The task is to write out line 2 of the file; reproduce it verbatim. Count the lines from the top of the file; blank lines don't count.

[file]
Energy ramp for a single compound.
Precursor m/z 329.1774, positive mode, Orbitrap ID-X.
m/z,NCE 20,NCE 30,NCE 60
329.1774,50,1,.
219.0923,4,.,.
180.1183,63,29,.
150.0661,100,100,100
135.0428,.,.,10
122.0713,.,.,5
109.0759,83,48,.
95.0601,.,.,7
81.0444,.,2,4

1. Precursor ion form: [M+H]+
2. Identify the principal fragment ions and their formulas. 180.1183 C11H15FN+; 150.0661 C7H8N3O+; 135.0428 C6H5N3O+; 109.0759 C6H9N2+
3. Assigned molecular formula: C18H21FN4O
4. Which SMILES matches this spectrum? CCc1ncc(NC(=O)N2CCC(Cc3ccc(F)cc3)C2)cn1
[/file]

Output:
Precursor m/z 329.1774, positive mode, Orbitrap ID-X.